The Role of the Employee Benefits Trust Third Party Administrator
The role of the Third Party Administrator is essentially to replicate the administrative services of an insurance company. These functions can be summarized as follows:
Administrative systems are required to monitor claims and performance. Details of every claim will need to be maintained including the date of treatment, amount, and type. In order to determine a true picture of the self-insured program's performance, it is also important to be able to set up adequate reserves (see below) on individual claims. Efficient monitoring and reporting assist the self-insurer in reacting quickly to worse than expected loss experience.
Paying claims requires specialist skills and expertise. As well as ensuring that all claims are settled promptly, the Third Party Administrator also needs to negotiate with hospitals and other providers, apply large case management techniques and ensure that claims are being paid in accordance with the employer’s benefit plan. Outside claims auditors are often hired to review losses and to ensure that the self-insurer is not being charged too much for an individual claim by a provider.
In order that adequate funds can be set aside for claims, reserves will need to be established for losses that have either happened and not yet been paid or which have happened or may happen, and which have not yet been reported.
Negotiating Managed Care Arrangements
Most third-party administrators will have access to preferred provider networks, large case management firms, and utilization review companies. Preferred provider organizations can provide discounted services in return for being the self-insured plan's chosen network. Case managers and utilization review companies can be used to review and negotiate with providers on large claims and to endeavor to keep claims costs as low as possible.
Assisting with the purchase of Stop-Loss Insurance
A third party administrator will often have relationships with insurers or managing general underwriters. It may make sense for a self-insurer to use a stop-loss provider with whom its administrator has a good working relationship - since any disputes should be more readily fixable. If the administrator is securing coverage for a number of its clients with one insurer, then there may be additional discounts available if the third party administrator’s overall portfolio is profitable.
Types of Employee Benefits Plan Administrator
There are three possible approaches to managing the administration of a self-insured plan.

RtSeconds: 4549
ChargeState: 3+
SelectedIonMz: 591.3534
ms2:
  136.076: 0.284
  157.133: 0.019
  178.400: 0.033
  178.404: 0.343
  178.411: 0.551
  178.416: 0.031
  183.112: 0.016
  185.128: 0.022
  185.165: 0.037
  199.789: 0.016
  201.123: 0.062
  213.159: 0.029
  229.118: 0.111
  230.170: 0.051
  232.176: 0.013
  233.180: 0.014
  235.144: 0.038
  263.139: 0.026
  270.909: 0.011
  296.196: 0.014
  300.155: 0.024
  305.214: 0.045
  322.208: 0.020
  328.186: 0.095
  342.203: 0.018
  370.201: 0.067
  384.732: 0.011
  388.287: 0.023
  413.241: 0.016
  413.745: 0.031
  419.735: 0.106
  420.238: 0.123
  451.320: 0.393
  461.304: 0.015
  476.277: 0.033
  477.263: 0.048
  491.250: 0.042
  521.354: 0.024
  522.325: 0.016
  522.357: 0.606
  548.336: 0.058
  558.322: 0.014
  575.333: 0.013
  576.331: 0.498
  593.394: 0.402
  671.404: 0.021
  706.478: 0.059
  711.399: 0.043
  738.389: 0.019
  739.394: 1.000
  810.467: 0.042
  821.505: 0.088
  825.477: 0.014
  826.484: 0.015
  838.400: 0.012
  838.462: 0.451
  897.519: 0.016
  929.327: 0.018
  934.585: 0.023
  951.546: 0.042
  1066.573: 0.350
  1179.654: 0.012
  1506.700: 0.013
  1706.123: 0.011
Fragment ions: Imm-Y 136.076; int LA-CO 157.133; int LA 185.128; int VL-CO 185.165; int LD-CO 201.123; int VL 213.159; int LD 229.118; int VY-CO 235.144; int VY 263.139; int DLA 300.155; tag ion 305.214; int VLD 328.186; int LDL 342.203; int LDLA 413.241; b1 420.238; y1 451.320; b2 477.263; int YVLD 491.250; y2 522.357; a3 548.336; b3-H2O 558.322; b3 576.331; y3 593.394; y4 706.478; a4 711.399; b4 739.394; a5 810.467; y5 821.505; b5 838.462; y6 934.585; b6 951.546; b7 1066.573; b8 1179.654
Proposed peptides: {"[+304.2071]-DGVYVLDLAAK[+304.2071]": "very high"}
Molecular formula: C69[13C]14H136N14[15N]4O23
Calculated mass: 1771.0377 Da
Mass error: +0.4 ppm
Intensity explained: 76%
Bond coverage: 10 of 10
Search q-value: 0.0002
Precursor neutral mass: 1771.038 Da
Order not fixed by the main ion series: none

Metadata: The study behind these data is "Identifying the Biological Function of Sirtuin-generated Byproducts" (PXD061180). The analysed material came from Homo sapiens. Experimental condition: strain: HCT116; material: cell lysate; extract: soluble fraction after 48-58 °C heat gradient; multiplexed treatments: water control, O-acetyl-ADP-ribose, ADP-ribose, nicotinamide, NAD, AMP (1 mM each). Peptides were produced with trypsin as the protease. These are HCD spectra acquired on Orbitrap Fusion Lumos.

Appointing a Third Party Administrator
As the self-insurance industry has developed over time, independent Third Party Administrators have grown in number and expertise to satisfy the needs of the self-insured market. Third Party Administrators offer a variety of services. These can range from providing all services relating to a self-insured plan to just those required, such as purely approving claims. Third Party Administrators operate in a competitive marketplace and seek to provide quality-driven services. They can also play a role in the selection of other service providers, such as the procurement of stop-loss.
Entering into an Administrative Services Only (ASO) Arrangement
Since insurance companies have the infrastructure and capability to administer self-insured plans, insurers will sometimes perform the administrative functions required to run a self-insured plan in return for a fee. Companies offering ASO arrangements will often seek to provide stop-loss insurance, as well as life and disability coverages.
Self-administration has traditionally only been performed by the largest companies that can allocate resources and staff to administer employee benefits. This option is, however, becoming increasingly viable to smaller companies with the advent of software packages designed for in-house administration. Self-administration can require adopting a degree of legal responsibility that might be otherwise avoided by having the administration out-sourced. Employers in the USA electing to self-administer should be careful not to fall foul of any Department of Labor conflict of interest concerns that might arise if the employer seeks to save costs by delaying or denying valid claims.
Also in this section
Initial Considerations for Self-Insuring Employee Benefit Trusts
Appointing an Employee Benefit Trust Plan Administrator
How Self-Insured Employee Benefits Stop-Loss Insurance works
Selecting an Employee Benefits Trust Stop-Loss Provider
Self-Insured Employee Benefits In The USA - How The ERISA Act of 1974 Works